February 20, 2014

My Shot: Matt Kuchar

Matt Kuchar on trash talking with Phil, watching Andre Agassi put on a show, hitting the pool against Michael Phelps, and applying a zinger at the family footrace

Photographed by Jeff Lipsky on Jan. 31, 2014, at Kona, Hawaii.

MY GOLF MEMORY is horrible. A couple of years ago I was playing Riviera, and on the eighth hole—I think it's the eighth—I drove my ball into the gully of the split-fairway hole. I'm mad. I told my caddie, Lance Bennett, "I can't believe I did that. I've never done that before." Lance says, "Dude, you drove it in the gully last year." I had no recollection of it at all. I'm helpless in post-round, hole-by-hole interviews. I can't take you through most of the holes of winning the Players Championship, the U.S. Amateur or Ryder Cup matches. It's like golf amnesia.

I PLAYED THE FIRST ROUND of my first Masters, in 1998, as U.S. Amateur champion. I was paired with Tiger, the defending champion, and on the first hole I could barely place my ball on the tee. I was practically paralyzed with fear. I did well. [Kuchar shot 72 and was low amateur that week, and he has finishes of T-3 and T-8 the past two years.] Nothing since then has come close, fear-wise, to what I felt that day. When I played my first Ryder Cup, in 2010, I was warned that the first-tee jitters can be so bad that players in the alternate-shot sometimes break their strategy and ask their partner to hit first because they're too nervous. Maybe it was the fact it was in Wales and not the U.S., or maybe it was the terrible weather, but I didn't get that nervous. It surprised me.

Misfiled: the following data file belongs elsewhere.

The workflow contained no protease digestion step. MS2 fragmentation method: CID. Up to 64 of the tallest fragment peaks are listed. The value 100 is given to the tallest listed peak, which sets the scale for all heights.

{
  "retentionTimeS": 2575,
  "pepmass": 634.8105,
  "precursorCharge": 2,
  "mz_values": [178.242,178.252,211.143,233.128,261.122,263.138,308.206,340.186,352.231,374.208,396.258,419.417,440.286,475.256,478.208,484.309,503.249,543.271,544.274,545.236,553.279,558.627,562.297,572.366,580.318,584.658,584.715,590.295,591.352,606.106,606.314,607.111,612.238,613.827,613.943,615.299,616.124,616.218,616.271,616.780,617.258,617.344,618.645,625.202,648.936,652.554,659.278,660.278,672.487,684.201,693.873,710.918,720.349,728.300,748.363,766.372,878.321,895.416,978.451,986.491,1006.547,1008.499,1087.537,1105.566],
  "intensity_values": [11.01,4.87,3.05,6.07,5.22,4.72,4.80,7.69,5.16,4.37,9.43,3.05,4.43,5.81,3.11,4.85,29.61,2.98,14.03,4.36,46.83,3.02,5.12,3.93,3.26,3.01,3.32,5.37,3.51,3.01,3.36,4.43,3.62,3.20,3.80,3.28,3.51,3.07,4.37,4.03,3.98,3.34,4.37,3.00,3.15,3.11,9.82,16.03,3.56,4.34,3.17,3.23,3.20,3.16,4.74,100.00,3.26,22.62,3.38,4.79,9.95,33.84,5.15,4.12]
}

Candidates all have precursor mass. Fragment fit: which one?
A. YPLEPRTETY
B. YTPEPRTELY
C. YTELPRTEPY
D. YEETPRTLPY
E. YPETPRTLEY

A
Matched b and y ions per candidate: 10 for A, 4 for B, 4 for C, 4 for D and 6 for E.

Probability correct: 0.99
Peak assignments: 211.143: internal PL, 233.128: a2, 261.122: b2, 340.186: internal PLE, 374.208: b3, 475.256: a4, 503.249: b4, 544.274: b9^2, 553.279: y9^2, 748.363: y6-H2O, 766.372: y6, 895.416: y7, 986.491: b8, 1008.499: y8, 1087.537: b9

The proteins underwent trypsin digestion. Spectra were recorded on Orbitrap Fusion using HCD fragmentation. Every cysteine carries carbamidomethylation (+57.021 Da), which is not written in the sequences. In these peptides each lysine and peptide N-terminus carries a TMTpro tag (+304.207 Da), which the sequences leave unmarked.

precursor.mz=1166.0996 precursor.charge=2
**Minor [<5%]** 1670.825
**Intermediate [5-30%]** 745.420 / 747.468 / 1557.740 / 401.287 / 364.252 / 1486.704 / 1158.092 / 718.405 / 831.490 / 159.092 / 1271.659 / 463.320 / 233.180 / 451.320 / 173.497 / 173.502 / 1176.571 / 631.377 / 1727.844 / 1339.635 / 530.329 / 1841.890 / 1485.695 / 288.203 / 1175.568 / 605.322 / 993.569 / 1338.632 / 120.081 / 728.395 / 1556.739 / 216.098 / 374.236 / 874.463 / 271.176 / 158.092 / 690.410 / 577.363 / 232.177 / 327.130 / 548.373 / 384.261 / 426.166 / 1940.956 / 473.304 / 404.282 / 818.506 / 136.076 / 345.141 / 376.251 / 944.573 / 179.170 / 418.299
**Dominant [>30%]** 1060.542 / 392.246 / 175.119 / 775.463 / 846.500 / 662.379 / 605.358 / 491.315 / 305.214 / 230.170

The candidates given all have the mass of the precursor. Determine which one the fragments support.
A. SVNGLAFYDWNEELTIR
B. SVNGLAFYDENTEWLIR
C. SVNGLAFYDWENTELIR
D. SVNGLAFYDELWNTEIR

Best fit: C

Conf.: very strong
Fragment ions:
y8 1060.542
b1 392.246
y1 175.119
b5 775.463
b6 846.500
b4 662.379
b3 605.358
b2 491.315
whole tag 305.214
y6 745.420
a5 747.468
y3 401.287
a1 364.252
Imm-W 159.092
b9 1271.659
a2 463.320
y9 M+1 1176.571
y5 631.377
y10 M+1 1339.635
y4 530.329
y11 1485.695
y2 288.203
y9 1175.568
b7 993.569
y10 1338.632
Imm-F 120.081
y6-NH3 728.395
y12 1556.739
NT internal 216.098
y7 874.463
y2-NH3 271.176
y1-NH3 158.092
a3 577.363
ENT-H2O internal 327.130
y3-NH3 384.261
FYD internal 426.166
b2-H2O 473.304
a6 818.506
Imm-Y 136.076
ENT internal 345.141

THAT FIRST MASTERS, Phil Mickelson invited me to play a practice round with him. As we're walking along, he compliments me on a belt I'm wearing. I return the compliment—he's wearing this beautiful pair of alligator shoes. I ask him, "Do you travel with a waterproof pair, in case it rains?" Phil looks at me, sort of rolls his eyes and says, "Matt, let me ask you a question: If it were raining, what would you rather be, a cow or an alligator?" I'm pretty sure that once an alligator hide is tanned, it's more like ordinary leather. But stories like that are why I love Phil Mickelson.